When the footlight-kissed, hand-painted show curtain rises on the London drawing room of Roundabout Theatre Company's new production of Oscar Wilde's The Importance of Being Earnest, the audience inevitably applauds. But not necessarily because scenic (and costume) designer Desmond Heeley, 79, has created an ultra-realistic set. It's the painterly, impressionistic, un-literal quality that grabs you (in all three acts). Where another designer might try to create a smooth porcelain vase on a set, Heeley's vase is a slightly uneven one — its artifice is part of its charm in this play about surface. His Act Two garden is punctuated with frosted greenery and artificial flowers. In the distance, on canvas, is a stately home of England. It's not seeking to be photorealism; it wants to be theatrical. (This production first surfaced at Canada's Stratford Festival, and there were only slight scenic changes between then and now; the footlights are new, for example.)
British-born Heeley — whose work has been seen in the worlds of opera, dance and theatre for more than 50 years, La Scala to the Royal National Theatre — spoke to Playbill.com about his processes and passions.
There's this beautiful handmade quality to what you've done in the scenic design of Earnest. Is this very much a Desmond Heeley kind of aesthetic?
Desmond Heeley: Well, it is, actually. I've been accused of being hands-on, hands-on, hands-on, but I grew up in a workroom, and I loved the actual — physical — thing of doing it.
I love the impressionistic quality. There is a painterly quality to it.
DH: Oh, thank you. That's the compliment I was looking for. It's a wonderful chance to make artifice happen, as opposed to just downright realism. It's an attempt to create an atmosphere. In the doing of that, especially in this play, it's appropriate for what it is, being a theatrical device, because they're not real people, really.
Also, it's much more fun for an audience, too. I think that the minute you walk in the theatre, especially with this play, that you should have a sense of expectation — [with the] the footlights and the nod towards 19th-century theatre with the show curtain — that you're in a theatre watching a theatrical performance. The show curtain was great fun to paint. That was my last bit of scene-painting on my own [that] I did before my legs started bothering me. [Laughs.]
Literally, you are that hands-on? You are up there painting?
DH: I painted the drop myself, the front cloth, yeah.
I love the hint of gold leaf that you toss in there on the show curtain.
DH: The "gold leaf" is Christmas paper, by the way. It's cheaper and more effective. [Laughs.]
When the light hits it, it almost has a quality of lights embedded in the curtain. Is that Queen Victoria herself on the curtain?
DH: No, that's Britannia. Yes, indeed, with her trident…
And you painted the letters "V.R.," correct?
DH: Yes, Victoria Regina.
|photo by Joan Marcus|
Was it part of director Brian Bedford's discussion with you from the beginning that there would be footlights and it would be a theatrical world of the 1890s?
DH: Yes, it was a theatrical world with a capital "T." And also, it's a pleasurable one. It's a joyful one, and it's fun. I think it's the reason why I fell into the theatre, because it is the air of make-believe and what used to be called the magic world behind the scenes. I should add that I'm a World War II child, so we had to make do with anything that you had around to make things happen…homely fabrics…masking tape…the ever-loving wire coat hangers. They're cheap, lying around, and you can quickly put them into shape, you can quickly sculpt them. People sometimes see what I do and think, "Oh, God. Sloshy, sloshy." It's not. It's very carefully worked out. That's the illusion of it being impressionistic, the illusion of it being a poem. But the one thing I'm always chasing, sometimes successfully, sometimes not, is air on stage, so that the spaces are as important as the solid bits, you know?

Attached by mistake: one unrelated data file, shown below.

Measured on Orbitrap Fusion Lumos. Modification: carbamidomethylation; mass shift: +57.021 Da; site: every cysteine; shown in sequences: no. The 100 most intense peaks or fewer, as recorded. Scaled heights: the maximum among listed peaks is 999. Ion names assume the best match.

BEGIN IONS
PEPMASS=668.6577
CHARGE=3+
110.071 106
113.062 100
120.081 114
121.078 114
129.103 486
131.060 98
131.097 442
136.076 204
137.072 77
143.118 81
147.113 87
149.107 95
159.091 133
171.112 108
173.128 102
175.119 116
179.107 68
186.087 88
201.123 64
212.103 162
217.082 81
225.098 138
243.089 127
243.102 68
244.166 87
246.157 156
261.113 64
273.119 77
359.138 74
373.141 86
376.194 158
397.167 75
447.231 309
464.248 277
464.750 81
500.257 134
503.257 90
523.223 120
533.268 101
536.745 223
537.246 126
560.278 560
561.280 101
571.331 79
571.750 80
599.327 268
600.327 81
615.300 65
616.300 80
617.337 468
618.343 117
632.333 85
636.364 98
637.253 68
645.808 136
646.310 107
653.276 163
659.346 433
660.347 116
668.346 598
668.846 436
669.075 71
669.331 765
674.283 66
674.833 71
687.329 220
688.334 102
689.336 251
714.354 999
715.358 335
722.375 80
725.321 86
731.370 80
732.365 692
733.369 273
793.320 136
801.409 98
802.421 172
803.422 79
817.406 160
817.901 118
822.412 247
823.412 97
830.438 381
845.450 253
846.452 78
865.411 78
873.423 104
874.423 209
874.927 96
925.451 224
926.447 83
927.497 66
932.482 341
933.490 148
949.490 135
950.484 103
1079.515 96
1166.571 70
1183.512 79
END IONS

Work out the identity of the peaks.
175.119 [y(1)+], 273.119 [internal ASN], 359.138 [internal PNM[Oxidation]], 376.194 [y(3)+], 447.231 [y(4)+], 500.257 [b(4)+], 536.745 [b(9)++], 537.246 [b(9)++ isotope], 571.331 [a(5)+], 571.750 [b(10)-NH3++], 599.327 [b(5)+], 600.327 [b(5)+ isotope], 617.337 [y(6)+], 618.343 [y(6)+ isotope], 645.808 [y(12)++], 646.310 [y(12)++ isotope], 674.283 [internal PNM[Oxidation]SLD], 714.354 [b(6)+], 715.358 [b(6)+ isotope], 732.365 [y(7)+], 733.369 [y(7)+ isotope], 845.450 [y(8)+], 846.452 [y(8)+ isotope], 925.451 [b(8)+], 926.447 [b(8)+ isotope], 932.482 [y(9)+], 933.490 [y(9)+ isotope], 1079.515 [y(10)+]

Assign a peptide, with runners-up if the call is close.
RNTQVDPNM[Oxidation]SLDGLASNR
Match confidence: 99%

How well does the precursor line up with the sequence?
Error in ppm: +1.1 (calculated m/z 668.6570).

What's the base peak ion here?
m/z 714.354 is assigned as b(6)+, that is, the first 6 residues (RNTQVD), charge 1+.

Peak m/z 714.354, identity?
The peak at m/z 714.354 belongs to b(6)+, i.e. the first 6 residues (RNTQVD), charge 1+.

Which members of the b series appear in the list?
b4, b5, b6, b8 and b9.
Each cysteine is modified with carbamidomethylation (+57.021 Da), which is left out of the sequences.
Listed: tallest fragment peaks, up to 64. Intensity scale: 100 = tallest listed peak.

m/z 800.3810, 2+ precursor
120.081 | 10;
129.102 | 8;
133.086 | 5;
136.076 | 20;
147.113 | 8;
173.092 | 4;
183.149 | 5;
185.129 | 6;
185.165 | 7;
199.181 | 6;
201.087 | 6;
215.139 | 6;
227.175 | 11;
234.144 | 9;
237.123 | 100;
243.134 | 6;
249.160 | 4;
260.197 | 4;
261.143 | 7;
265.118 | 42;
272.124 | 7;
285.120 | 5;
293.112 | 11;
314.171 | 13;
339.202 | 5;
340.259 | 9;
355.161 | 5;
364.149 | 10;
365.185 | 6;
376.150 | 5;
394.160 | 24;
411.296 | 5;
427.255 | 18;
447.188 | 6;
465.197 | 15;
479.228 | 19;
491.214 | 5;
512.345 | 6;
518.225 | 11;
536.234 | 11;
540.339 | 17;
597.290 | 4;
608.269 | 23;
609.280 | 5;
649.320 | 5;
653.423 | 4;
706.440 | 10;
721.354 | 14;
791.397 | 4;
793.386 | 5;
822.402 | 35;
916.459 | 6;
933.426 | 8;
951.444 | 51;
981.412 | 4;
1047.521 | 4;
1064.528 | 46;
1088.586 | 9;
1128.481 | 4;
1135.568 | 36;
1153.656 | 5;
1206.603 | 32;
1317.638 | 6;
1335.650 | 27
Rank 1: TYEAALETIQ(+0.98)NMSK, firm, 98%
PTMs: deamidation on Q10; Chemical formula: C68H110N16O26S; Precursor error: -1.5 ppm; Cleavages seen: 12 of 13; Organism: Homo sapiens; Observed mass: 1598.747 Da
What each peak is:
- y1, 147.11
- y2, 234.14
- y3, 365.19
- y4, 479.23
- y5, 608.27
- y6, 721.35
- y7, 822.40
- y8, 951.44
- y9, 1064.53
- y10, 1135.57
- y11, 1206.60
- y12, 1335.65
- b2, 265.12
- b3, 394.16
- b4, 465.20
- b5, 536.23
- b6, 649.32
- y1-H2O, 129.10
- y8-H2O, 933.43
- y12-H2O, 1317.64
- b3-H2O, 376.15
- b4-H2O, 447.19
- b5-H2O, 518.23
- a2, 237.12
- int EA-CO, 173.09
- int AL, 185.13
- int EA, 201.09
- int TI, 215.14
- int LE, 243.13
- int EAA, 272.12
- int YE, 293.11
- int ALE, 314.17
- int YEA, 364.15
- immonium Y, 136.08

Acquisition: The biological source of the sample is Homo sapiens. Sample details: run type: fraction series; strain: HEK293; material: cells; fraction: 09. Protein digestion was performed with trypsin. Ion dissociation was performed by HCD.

Like the tension between the more defined downstage set and the upstage mansion in the distance?
DH: Yes, indeed. The further away you get, the more misty things get. It's like taking a photograph, when you focus on the performers. So what's above them is slightly out-of-focus, and what's downstage is more muddled, you know? It's like bas-relief, traditional bas-relief. It's a nod towards the more popular arts.
And are there wire hangers on this set?
DH: By the mile, yeah. [Laughs.] They're disguised, they're disguised. It's a good structure. You join two or three of those together and you've got a strong place to work on, and it's also fast, it's cheap, and you can do all sorts of things with it. The chandelier in Act Three is made of plastic wine glasses and plastic plates and plastic flutes and plastic spoons, but the wire — the dry-cleaning wires — are the best [Laughs] because they're the strongest. I know I sound like I'm joking, but you can get an effect of delicacy, and you also have strength.
Up close, it wouldn't look like a chandelier, but from down front or from the balcony, it does. That's the joy of the eye, I guess.
DH: Well, you see, I'm not awfully keen on the audience coming to see how it's made. I like them to sit where they're meant to. [Laughs.]
No backstage tours.
DH: No, distance lends enchantment. It's like a magician, you know. "I've got nothing up my sleeve; watch this."
Was there any pressure to "bump up" the visuals for Broadway since the 2009 Stratford production? Was this stuff put in storage after Stratford and shipped down?
DH: No, no, no, a great deal of it [is new]. Brian's clothes are from Stratford, but the rest of it has been manufactured [in New York]. Some of the trellises were from Stratford, but the whole thing has been built here. [The American Airlines is] a slightly larger theatre [than Stratford's Avon Theatre], too.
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